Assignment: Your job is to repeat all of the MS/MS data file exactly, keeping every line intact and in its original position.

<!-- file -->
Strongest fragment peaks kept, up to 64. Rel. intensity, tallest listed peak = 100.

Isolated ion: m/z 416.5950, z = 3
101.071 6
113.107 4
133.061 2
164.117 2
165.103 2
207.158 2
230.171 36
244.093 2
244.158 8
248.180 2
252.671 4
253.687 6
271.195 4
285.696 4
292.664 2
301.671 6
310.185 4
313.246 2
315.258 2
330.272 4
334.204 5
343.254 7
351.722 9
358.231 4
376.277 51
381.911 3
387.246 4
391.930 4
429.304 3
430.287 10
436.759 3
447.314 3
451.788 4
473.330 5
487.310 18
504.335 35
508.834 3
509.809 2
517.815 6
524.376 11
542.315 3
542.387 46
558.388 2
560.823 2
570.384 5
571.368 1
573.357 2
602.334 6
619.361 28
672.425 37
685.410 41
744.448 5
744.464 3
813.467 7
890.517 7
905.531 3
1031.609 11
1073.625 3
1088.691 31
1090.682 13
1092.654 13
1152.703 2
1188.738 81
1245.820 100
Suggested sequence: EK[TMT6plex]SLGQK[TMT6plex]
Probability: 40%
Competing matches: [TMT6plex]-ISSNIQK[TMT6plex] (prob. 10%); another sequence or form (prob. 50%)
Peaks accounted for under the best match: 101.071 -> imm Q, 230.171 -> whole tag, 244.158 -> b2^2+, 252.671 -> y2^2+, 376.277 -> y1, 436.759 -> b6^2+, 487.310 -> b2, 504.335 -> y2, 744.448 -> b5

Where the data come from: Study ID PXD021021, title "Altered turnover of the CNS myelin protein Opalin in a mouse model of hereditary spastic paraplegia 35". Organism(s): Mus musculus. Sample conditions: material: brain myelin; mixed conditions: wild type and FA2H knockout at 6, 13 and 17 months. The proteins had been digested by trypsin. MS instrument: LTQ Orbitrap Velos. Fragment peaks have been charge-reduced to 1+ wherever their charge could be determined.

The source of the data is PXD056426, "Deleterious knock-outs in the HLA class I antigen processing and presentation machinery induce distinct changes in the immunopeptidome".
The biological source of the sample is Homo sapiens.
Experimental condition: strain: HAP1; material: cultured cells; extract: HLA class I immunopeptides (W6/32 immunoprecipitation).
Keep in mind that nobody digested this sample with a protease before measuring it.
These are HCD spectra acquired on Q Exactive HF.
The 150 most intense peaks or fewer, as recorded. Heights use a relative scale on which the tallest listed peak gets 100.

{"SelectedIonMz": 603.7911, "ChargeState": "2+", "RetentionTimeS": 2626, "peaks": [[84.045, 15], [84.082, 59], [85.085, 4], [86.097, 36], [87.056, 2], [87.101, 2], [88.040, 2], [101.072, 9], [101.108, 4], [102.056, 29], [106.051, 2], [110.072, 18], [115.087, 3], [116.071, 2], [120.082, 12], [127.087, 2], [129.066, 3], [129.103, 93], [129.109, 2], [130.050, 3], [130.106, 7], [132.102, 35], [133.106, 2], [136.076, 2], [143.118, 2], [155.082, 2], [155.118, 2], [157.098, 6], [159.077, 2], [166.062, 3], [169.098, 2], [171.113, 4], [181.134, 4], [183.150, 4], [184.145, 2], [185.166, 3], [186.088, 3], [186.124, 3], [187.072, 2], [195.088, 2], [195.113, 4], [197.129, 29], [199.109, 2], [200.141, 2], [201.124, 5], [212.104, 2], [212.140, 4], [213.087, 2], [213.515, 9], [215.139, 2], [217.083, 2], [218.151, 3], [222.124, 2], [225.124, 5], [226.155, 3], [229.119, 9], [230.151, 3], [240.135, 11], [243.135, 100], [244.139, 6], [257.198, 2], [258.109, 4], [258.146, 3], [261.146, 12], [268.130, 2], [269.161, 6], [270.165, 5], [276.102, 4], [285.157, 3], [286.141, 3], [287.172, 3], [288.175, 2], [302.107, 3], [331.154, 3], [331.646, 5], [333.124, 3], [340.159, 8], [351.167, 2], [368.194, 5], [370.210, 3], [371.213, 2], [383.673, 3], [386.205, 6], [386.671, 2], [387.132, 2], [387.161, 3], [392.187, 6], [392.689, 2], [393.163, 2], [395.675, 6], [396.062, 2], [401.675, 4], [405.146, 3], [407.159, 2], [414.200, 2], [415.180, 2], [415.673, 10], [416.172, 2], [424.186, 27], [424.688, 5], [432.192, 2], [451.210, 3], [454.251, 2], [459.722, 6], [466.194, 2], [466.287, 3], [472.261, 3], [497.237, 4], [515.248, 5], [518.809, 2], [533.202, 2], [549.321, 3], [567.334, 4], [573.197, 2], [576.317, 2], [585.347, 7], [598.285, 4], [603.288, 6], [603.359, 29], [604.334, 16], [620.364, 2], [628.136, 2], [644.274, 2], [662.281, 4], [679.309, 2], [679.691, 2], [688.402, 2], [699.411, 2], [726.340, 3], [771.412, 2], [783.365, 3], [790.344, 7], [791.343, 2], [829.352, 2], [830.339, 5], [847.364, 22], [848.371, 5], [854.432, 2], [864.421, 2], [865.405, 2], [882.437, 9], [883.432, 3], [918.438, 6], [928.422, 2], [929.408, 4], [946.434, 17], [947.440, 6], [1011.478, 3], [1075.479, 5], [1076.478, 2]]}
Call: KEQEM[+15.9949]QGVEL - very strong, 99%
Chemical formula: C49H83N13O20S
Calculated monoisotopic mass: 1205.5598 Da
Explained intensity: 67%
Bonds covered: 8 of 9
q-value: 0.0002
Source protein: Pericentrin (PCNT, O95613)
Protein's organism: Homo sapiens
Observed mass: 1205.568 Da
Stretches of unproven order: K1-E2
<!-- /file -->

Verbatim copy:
Strongest fragment peaks kept, up to 64. Rel. intensity, tallest listed peak = 100.

Isolated ion: m/z 416.5950, z = 3
101.071 6
113.107 4
133.061 2
164.117 2
165.103 2
207.158 2
230.171 36
244.093 2
244.158 8
248.180 2
252.671 4
253.687 6
271.195 4
285.696 4
292.664 2
301.671 6
310.185 4
313.246 2
315.258 2
330.272 4
334.204 5
343.254 7
351.722 9
358.231 4
376.277 51
381.911 3
387.246 4
391.930 4
429.304 3
430.287 10
436.759 3
447.314 3
451.788 4
473.330 5
487.310 18
504.335 35
508.834 3
509.809 2
517.815 6
524.376 11
542.315 3
542.387 46
558.388 2
560.823 2
570.384 5
571.368 1
573.357 2
602.334 6
619.361 28
672.425 37
685.410 41
744.448 5
744.464 3
813.467 7
890.517 7
905.531 3
1031.609 11
1073.625 3
1088.691 31
1090.682 13
1092.654 13
1152.703 2
1188.738 81
1245.820 100
Suggested sequence: EK[TMT6plex]SLGQK[TMT6plex]
Probability: 40%
Competing matches: [TMT6plex]-ISSNIQK[TMT6plex] (prob. 10%); another sequence or form (prob. 50%)
Peaks accounted for under the best match: 101.071 -> imm Q, 230.171 -> whole tag, 244.158 -> b2^2+, 252.671 -> y2^2+, 376.277 -> y1, 436.759 -> b6^2+, 487.310 -> b2, 504.335 -> y2, 744.448 -> b5

Where the data come from: Study ID PXD021021, title "Altered turnover of the CNS myelin protein Opalin in a mouse model of hereditary spastic paraplegia 35". Organism(s): Mus musculus. Sample conditions: material: brain myelin; mixed conditions: wild type and FA2H knockout at 6, 13 and 17 months. The proteins had been digested by trypsin. MS instrument: LTQ Orbitrap Velos. Fragment peaks have been charge-reduced to 1+ wherever their charge could be determined.

The source of the data is PXD056426, "Deleterious knock-outs in the HLA class I antigen processing and presentation machinery induce distinct changes in the immunopeptidome".
The biological source of the sample is Homo sapiens.
Experimental condition: strain: HAP1; material: cultured cells; extract: HLA class I immunopeptides (W6/32 immunoprecipitation).
Keep in mind that nobody digested this sample with a protease before measuring it.
These are HCD spectra acquired on Q Exactive HF.
The 150 most intense peaks or fewer, as recorded. Heights use a relative scale on which the tallest listed peak gets 100.

{"SelectedIonMz": 603.7911, "ChargeState": "2+", "RetentionTimeS": 2626, "peaks": [[84.045, 15], [84.082, 59], [85.085, 4], [86.097, 36], [87.056, 2], [87.101, 2], [88.040, 2], [101.072, 9], [101.108, 4], [102.056, 29], [106.051, 2], [110.072, 18], [115.087, 3], [116.071, 2], [120.082, 12], [127.087, 2], [129.066, 3], [129.103, 93], [129.109, 2], [130.050, 3], [130.106, 7], [132.102, 35], [133.106, 2], [136.076, 2], [143.118, 2], [155.082, 2], [155.118, 2], [157.098, 6], [159.077, 2], [166.062, 3], [169.098, 2], [171.113, 4], [181.134, 4], [183.150, 4], [184.145, 2], [185.166, 3], [186.088, 3], [186.124, 3], [187.072, 2], [195.088, 2], [195.113, 4], [197.129, 29], [199.109, 2], [200.141, 2], [201.124, 5], [212.104, 2], [212.140, 4], [213.087, 2], [213.515, 9], [215.139, 2], [217.083, 2], [218.151, 3], [222.124, 2], [225.124, 5], [226.155, 3], [229.119, 9], [230.151, 3], [240.135, 11], [243.135, 100], [244.139, 6], [257.198, 2], [258.109, 4], [258.146, 3], [261.146, 12], [268.130, 2], [269.161, 6], [270.165, 5], [276.102, 4], [285.157, 3], [286.141, 3], [287.172, 3], [288.175, 2], [302.107, 3], [331.154, 3], [331.646, 5], [333.124, 3], [340.159, 8], [351.167, 2], [368.194, 5], [370.210, 3], [371.213, 2], [383.673, 3], [386.205, 6], [386.671, 2], [387.132, 2], [387.161, 3], [392.187, 6], [392.689, 2], [393.163, 2], [395.675, 6], [396.062, 2], [401.675, 4], [405.146, 3], [407.159, 2], [414.200, 2], [415.180, 2], [415.673, 10], [416.172, 2], [424.186, 27], [424.688, 5], [432.192, 2], [451.210, 3], [454.251, 2], [459.722, 6], [466.194, 2], [466.287, 3], [472.261, 3], [497.237, 4], [515.248, 5], [518.809, 2], [533.202, 2], [549.321, 3], [567.334, 4], [573.197, 2], [576.317, 2], [585.347, 7], [598.285, 4], [603.288, 6], [603.359, 29], [604.334, 16], [620.364, 2], [628.136, 2], [644.274, 2], [662.281, 4], [679.309, 2], [679.691, 2], [688.402, 2], [699.411, 2], [726.340, 3], [771.412, 2], [783.365, 3], [790.344, 7], [791.343, 2], [829.352, 2], [830.339, 5], [847.364, 22], [848.371, 5], [854.432, 2], [864.421, 2], [865.405, 2], [882.437, 9], [883.432, 3], [918.438, 6], [928.422, 2], [929.408, 4], [946.434, 17], [947.440, 6], [1011.478, 3], [1075.479, 5], [1076.478, 2]]}
Call: KEQEM[+15.9949]QGVEL - very strong, 99%
Chemical formula: C49H83N13O20S
Calculated monoisotopic mass: 1205.5598 Da
Explained intensity: 67%
Bonds covered: 8 of 9
q-value: 0.0002
Source protein: Pericentrin (PCNT, O95613)
Protein's organism: Homo sapiens
Observed mass: 1205.568 Da
Stretches of unproven order: K1-E2